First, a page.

In general, parallel programs should be debugged as parallel applications only after they have been debugged as serial applications. You can effectively turn many parallel applications into serial versions by setting the number of processes/threads to 1. This conversion works more often for multiprocess applications, and less often for multithreaded applications. The reason for doing this is to debug all of the problems in the program that have nothing to do with concurrency. Debugging sequential programs is an order of magnitude easier than debugging parallel programs, and it’s important to get all those issues taken care of first. After the sequential variant of the application is running flawlessly, then it is time to test and begin debugging the program as a parallel application.
The following list is not exhaustive, but should cover 90 percent of the problems that you’re likely to run into when debugging parallel programs. It’s worth noting that process-level parallelism and thread-level parallelism usually exhibit different sets of the problems listed here. For example, mismatched communication tends to happen more with process-level parallelism; race conditions and false sharing happen almost exclusively with thread-level parallelism; deadlocks can occur with both.
Process-level parallel programs typically send messages back and forth between various processes, and these processes can be located on distinct physical computers. When you use an explicit message-passing API, such as MPI (the Message Passing Interface library standard for message passing; see http://www-unix.mcs.anl.gov/mpi/), there are explicit sends and receives, one for each side of the communication.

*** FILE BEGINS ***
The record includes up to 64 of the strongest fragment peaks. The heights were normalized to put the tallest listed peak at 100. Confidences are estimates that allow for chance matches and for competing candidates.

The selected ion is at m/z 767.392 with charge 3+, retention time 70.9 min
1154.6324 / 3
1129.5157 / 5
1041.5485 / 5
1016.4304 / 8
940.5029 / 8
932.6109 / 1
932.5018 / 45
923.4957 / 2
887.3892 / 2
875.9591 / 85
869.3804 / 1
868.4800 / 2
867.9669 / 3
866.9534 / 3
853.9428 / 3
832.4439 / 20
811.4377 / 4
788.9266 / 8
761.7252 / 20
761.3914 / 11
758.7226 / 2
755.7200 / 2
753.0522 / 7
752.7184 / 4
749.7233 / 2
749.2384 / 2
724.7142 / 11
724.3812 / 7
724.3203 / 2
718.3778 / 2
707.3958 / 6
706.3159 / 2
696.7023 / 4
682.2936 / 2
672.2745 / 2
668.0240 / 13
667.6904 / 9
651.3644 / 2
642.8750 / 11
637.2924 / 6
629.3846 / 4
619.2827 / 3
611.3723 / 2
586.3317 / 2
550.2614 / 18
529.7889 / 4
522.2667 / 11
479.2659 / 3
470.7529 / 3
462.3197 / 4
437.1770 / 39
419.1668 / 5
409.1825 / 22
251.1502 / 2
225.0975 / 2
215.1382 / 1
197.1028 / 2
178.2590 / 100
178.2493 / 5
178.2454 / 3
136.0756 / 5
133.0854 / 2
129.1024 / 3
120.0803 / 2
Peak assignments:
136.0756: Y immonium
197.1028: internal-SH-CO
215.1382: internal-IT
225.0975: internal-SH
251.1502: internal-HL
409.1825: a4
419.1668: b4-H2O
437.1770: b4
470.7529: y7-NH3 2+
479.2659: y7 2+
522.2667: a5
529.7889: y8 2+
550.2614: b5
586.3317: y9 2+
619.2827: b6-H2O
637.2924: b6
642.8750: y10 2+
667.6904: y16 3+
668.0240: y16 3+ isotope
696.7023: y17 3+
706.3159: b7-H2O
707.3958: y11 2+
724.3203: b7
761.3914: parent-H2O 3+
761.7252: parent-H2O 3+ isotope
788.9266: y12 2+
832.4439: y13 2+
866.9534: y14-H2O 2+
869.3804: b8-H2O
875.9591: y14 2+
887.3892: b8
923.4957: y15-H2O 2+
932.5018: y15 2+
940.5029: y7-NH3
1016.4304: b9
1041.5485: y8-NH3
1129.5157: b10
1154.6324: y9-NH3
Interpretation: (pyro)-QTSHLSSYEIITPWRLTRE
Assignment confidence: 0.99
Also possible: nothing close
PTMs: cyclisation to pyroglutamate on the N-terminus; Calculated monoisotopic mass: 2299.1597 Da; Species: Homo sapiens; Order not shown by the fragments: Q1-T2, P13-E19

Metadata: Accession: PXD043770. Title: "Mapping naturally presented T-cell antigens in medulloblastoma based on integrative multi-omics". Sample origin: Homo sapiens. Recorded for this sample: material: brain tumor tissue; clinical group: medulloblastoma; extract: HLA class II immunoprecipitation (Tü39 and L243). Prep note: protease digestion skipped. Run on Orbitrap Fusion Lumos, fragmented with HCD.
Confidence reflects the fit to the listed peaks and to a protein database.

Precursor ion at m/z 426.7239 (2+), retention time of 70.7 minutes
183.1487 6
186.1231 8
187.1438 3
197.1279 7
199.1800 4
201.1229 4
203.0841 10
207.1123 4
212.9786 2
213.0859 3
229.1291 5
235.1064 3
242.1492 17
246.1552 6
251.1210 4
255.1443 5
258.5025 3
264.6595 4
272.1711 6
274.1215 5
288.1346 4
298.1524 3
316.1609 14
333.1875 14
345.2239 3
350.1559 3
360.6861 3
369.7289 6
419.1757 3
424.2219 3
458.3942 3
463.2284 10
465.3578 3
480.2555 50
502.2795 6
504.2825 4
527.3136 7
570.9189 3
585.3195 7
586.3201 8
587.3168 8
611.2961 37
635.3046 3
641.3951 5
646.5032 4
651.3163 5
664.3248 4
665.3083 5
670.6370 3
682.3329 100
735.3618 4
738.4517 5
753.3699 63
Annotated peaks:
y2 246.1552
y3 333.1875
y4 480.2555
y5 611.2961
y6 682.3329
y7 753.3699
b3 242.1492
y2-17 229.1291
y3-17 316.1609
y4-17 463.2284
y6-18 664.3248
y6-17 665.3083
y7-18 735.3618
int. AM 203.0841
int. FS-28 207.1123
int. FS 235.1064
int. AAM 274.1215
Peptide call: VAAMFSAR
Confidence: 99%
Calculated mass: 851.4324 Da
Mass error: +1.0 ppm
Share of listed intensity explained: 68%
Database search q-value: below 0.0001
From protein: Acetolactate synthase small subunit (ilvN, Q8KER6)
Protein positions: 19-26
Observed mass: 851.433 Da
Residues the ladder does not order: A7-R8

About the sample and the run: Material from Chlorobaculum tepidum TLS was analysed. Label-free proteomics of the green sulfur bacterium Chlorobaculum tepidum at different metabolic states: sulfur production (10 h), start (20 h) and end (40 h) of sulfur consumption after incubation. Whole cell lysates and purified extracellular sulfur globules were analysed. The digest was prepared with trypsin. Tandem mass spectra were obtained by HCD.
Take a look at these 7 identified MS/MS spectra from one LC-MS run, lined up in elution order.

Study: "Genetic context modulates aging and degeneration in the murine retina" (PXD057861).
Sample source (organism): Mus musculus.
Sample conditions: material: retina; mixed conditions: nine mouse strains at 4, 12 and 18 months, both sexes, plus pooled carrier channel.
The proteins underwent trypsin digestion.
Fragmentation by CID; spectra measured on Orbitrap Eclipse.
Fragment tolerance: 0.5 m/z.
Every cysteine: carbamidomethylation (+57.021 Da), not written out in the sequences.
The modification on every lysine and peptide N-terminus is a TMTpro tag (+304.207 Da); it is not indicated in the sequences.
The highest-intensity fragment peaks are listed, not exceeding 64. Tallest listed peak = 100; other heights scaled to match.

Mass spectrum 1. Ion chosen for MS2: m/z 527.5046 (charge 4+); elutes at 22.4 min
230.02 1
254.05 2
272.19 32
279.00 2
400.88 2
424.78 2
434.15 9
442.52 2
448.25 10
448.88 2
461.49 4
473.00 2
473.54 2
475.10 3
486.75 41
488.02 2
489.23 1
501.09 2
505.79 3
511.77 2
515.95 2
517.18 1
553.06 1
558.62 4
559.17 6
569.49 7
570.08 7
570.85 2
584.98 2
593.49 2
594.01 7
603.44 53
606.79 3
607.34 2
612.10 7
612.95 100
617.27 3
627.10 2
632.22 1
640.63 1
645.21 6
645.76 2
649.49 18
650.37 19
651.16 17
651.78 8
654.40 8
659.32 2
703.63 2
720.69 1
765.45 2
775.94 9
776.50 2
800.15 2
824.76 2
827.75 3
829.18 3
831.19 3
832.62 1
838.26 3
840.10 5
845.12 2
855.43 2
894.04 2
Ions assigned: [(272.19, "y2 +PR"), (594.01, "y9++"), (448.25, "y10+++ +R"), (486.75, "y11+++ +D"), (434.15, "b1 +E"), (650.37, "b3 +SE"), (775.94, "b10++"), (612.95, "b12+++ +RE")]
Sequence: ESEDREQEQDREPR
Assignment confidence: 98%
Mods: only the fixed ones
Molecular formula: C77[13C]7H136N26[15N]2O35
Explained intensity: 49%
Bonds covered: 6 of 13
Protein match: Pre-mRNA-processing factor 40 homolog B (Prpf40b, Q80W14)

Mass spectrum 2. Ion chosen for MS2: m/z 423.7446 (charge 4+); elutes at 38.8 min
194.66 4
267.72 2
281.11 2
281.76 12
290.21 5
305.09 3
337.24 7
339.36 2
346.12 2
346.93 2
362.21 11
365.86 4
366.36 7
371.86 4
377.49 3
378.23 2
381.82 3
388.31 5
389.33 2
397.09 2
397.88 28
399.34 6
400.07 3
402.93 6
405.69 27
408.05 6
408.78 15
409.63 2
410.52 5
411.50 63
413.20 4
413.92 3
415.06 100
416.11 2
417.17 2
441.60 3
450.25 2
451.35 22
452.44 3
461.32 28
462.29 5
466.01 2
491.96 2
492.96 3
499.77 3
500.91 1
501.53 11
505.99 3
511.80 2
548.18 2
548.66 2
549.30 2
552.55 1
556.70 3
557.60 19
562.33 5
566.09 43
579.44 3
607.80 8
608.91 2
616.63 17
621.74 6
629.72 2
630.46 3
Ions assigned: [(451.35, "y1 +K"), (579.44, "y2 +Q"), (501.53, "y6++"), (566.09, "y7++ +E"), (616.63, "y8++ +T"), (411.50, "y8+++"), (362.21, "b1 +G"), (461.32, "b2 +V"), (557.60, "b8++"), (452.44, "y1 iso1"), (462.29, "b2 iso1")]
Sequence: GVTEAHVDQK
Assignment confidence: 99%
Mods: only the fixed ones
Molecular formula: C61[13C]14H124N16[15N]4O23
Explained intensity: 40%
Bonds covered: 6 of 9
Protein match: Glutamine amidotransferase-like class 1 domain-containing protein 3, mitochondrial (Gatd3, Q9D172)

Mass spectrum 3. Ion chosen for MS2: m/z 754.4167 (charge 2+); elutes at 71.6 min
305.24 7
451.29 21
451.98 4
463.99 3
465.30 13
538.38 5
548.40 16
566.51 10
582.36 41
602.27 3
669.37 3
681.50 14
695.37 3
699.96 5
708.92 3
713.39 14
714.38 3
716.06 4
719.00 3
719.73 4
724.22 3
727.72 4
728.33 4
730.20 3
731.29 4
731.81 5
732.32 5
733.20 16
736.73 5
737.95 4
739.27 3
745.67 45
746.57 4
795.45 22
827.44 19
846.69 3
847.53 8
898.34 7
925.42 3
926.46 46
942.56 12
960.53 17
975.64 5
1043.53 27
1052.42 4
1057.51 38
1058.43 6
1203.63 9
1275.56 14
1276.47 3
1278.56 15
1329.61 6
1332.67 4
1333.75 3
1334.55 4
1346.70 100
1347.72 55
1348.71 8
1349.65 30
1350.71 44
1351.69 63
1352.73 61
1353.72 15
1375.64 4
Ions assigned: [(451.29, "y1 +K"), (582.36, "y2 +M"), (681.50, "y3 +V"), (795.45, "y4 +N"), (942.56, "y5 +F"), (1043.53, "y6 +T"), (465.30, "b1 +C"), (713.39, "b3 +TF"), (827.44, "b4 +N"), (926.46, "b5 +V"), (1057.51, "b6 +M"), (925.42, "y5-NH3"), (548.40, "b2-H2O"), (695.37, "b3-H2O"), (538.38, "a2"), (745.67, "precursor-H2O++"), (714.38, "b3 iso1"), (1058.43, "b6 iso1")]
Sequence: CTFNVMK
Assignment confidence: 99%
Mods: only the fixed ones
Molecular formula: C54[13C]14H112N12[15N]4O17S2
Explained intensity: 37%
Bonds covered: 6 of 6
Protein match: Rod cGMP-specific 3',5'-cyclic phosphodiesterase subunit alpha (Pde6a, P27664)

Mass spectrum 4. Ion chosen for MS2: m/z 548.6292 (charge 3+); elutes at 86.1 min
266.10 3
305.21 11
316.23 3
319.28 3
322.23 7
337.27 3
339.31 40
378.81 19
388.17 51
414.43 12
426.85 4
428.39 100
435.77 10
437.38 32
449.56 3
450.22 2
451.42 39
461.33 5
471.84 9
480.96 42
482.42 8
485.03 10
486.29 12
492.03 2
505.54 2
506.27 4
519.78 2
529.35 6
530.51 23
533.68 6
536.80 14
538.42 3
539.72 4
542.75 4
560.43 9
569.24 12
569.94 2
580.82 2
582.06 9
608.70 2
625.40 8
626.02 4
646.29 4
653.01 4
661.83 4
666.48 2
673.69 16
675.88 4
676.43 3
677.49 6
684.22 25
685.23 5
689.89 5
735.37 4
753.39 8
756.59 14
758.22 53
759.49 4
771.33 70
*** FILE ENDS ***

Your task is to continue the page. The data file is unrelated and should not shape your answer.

The mismatched communication bug occurs when there is a send/receive call without the corresponding receive/send on the other end of the communication. For example, process X may send a message to process Y, but what if process Y doesn’t attempt to receive the message? Or what if process X is waiting to receive a message from process Y, but process Y does not send a message?
The result of this sort of bug is typically a hung process or thread, which in turn often causes downstream mismatched communications, and can additionally cause a deadlock (covered in the next section). Fortunately, at the site of the mismatched communication, there is a great deal of information—including the unrequited call. Thus, it often is not too difficult to debug such programs. A technique called message queue viewing (discussed later) also helps make the debugging process for this type of bug easier.